1. Mistakes mar excellent seasons.
No matter how good a season you’re having, one mistake can unravel much of the stellar work gone before.
Both Seamus Coleman and Steven Gerrard were named in the PFA Team of the Year last night, and deservedly so. The Irish full back has been magnificent in defence and attack for Everton throughout the campaign, and Gerrard has been a driving force behind Liverpool’s title tilt.
Yet on the same weekend that they received the PFA accolades, mistakes by the duo have helped hinder their team’s lofty ambitions. Coleman scored the second of two own-goals as Everton succumbed to Southampton on Saturday, while Gerrard’s slip on the Anfield turf allowed Demba Ba give Chelsea a lead they wouldn’t relinquish yesterday.
These errors cannot take away from the wonderful work done by both players this campaign, but they may yet prove fatal to the ambitions of both clubs on Merseyside.
2. Mourinho can dispense with the mind-games.
Chelsea frustrated Atletico Madrid for a full 90 minutes on Tuesday night. It wasn’t pretty, but it gave the London side the advantage ahead of this week’s second leg.
Speaking to the press in the Vicente Calderon afterwards Jose, Mourinho turned his focus to the clash with Liverpool at the weekend. Or did he? He spoke about resting players for the game in order to focus on the second leg with Atletico. Which was his real concern. But was he bluffing? Oh never mind.
The long and the short of it is that Chelsea (minus a few players due to injury) turned up at Anfield yesterday and put in another exquisite defensive performance. Liverpool had the majority of the possession, but could not break down the banks of blue shirts between them and the Chelsea goal.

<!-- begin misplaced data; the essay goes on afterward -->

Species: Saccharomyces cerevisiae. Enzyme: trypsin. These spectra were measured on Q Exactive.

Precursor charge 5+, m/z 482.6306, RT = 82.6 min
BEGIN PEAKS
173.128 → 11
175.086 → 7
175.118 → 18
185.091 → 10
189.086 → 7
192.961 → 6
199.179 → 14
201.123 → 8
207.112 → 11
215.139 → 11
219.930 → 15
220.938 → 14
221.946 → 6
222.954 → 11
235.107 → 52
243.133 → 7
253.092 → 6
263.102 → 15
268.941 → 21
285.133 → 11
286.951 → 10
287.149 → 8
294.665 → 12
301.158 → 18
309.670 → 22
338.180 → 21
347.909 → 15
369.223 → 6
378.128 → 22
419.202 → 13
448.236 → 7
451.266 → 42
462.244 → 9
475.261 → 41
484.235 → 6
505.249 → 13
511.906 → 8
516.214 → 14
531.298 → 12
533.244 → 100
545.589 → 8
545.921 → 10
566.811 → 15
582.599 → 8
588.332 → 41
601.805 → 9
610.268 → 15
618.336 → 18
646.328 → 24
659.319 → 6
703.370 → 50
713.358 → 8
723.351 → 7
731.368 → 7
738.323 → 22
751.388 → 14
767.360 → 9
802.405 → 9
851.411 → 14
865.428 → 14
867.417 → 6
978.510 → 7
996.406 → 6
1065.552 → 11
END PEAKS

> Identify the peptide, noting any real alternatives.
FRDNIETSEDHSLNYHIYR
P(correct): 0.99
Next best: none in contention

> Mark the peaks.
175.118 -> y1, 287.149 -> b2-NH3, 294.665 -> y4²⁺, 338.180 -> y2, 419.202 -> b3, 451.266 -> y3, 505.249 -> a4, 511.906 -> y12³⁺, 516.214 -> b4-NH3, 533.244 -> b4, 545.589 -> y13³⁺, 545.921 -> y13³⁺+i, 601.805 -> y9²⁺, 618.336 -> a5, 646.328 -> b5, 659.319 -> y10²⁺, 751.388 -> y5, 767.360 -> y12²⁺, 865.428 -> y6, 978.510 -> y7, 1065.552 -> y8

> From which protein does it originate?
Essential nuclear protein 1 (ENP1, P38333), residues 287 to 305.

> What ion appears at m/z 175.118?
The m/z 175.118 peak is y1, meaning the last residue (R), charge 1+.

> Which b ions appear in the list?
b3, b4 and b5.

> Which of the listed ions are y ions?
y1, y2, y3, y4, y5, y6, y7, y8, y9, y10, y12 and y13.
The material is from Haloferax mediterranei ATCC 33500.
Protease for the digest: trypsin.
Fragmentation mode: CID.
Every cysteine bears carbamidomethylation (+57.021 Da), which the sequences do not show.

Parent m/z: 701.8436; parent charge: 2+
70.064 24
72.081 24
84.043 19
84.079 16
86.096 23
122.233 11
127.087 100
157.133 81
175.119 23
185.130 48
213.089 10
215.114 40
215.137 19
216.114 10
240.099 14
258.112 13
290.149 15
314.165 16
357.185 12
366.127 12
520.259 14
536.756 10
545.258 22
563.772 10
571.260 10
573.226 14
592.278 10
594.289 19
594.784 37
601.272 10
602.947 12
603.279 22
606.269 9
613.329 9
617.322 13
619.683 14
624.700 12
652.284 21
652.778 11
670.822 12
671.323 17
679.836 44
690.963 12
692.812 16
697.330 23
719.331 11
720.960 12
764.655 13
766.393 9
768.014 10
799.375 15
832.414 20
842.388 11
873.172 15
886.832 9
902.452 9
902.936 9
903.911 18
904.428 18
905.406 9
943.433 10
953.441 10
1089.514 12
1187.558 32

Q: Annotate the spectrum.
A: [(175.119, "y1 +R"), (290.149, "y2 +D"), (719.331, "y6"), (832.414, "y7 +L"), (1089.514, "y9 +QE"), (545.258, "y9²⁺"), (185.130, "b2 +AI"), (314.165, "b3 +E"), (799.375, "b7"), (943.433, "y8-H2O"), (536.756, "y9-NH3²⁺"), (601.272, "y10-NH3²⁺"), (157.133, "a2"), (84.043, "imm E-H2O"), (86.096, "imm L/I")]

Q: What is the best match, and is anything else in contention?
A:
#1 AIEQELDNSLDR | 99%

Mourinho’s celebrations after Willian doubled Chelsea’s lead at the death belied his suggestion that he didn’t care about the game. It had been just another case of psychological posturing from the Portuguese coach.
The way in which he sets out his team in big games may not be pretty at times. Some might even call it hypocritical, given that Mourinho is quick to criticise clubs who park the bus against Chelsea. However the defensive displays Mourinho’s teams are able to produce when it counts show the extent of his tactical acumen.
Mourinho is one of the best tacticians around. The mind-games may be great fodder for the media, but his ability to bring the best out of his own player renders them unnecessary.
3. Norwich impotence in front of goal to cost them Premier League place.
After Saturday’s 4-0 loss at Old Trafford, Norwich fans can’t be holding out much hope for a great escape. Their final two fixtures are Chelsea at Stamford Bridge and Arsenal at home. Supporters at Carrow Road on May 11th may turn up hoping for a miracle,. but it looks more likely that they will be bidding farewell to the Premier League for next season at least.
It doesn’t matter who the manager is, the reality being that if your three main strikers can only manage 12 goals between them all season, you’re going to struggle to stay in the league. Gary Hooper has managed eight goals, Johan Elmander three, and the beacon of hope that was Ricky Van Wolfswinkel has scored a single paltry goal since his £8.6m move from Sporting Lisbon last season.
Connor Wickham cost around the same amount when he moved to Sunderland from Ipswich a few years back. It’s taken him quite a while to come anywhere near justifying that fee, but four goals in his last three games have seen the Black Cats move outside the relegation zone for the first time since February.
A few weeks back, Sunderland looked dead and buried as a Wes Brown own goal handed Everton three points at the Stadium of Light. In the meantime, a draw against Manchester City and victories over Chelsea and Cardiff City have seen Gus Poyet’s men become favourites to beat the drop.
Norwich can take heart from Sunderland’s story, but unless they somehow find goals against Arsenal and Chelsea, they’ll be a Championship side next season.